Michael E. DeBakey VA Medical Center - Houston, Texas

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VA Study Gives New Hope to Shingles Sufferers

June 3, 2005

VA Study Gives New Hope to Shingles Sufferers

June 3, 2005

HOUSTON - Relief from the painful symptoms of shingles is closer for millions of Americans, thanks to a pioneering study by researchers predominately from the Department of Veterans Affairs (VA).

In one of the largest medical studies involving the VA, researchers found that an experimental vaccine cut the incidence of shingles in half and dramatically reduced its severity for other victims. The Michael E. DeBakey VA Medical Center (MEDVAMC) participated in the national, multi-center study, enrolling more than 600 veterans.

“The study found that even when the vaccine does not prevent the disease, it still reduces by two-thirds the chance that a shingles sufferer will be left with tormenting chronic pain that can make even the touch of clothing unbearable,” said Richard Hamill, M.D., principal investigator at the MEDVAMC for the study.

Shingles is caused by the varicella-zoster virus, the same virus that causes chickenpox. After an attack of chickenpox, the virus lies dormant in the nerve tissue. Shingles, a reawakening of the virus, is an outbreak of a rash or blisters on the skin that may be associated with severe pain. Typically, the rash begins at the spinal column and fans out in a wedge across a localized part of the face, chest, arm, or leg. If the affected nerve is the one serving the surface of the eye, the blisters can cause ulcers resulting in blindness.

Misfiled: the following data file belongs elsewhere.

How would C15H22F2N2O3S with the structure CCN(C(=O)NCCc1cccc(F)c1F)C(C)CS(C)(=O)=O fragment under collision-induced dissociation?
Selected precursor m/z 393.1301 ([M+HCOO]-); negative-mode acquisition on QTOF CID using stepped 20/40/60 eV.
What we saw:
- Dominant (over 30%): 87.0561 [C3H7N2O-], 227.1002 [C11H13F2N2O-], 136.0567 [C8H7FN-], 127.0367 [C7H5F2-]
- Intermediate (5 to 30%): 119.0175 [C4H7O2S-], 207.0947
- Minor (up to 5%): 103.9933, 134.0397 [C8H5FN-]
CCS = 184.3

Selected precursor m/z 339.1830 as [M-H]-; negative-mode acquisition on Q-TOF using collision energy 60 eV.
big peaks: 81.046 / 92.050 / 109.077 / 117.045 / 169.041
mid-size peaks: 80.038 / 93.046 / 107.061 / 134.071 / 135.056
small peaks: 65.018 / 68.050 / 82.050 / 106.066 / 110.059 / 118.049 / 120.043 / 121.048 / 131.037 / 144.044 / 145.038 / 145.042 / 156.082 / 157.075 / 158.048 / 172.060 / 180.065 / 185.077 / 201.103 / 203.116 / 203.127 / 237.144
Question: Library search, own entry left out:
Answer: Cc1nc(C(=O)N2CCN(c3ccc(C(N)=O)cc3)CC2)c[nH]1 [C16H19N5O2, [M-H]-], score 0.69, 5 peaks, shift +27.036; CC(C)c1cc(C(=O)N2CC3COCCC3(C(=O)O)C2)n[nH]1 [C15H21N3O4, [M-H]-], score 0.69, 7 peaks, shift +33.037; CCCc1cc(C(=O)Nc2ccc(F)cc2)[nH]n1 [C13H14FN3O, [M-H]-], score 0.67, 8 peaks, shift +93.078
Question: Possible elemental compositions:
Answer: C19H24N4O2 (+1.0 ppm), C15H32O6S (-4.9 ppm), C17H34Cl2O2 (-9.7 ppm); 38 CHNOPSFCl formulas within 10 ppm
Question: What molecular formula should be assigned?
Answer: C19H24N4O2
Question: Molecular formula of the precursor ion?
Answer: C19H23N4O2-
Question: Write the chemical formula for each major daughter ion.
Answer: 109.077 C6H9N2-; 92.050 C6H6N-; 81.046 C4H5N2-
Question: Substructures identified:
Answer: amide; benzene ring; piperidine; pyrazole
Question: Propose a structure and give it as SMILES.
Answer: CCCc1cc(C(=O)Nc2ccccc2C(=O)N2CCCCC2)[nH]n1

Although it is most common in people over age 50, anyone who has had chickenpox is at risk for developing shingles. The National Institutes of Health estimates shingles will affect two in every 10 persons in their lifetime and an average of 500,000 people develop shingles each year.

The Shingles Prevention Study, a VA cooperative study representing a scientific collaboration with the National Institute of Allergy and Infectious Diseases and Merck & Co., Inc., the vaccine's producer, involved more than 38,000 voluntary participants at 22 VA hospitals and university sites, all aged at least 60. Half the participants received the new vaccine, the other half a placebo. The patients were followed, on average, for just over three years, with every rash even remotely suspicious evaluated for shingles. There were no major complications from the vaccine. The study's results were reported in the June 2 edition of the prestigious New England Journal of Medicine.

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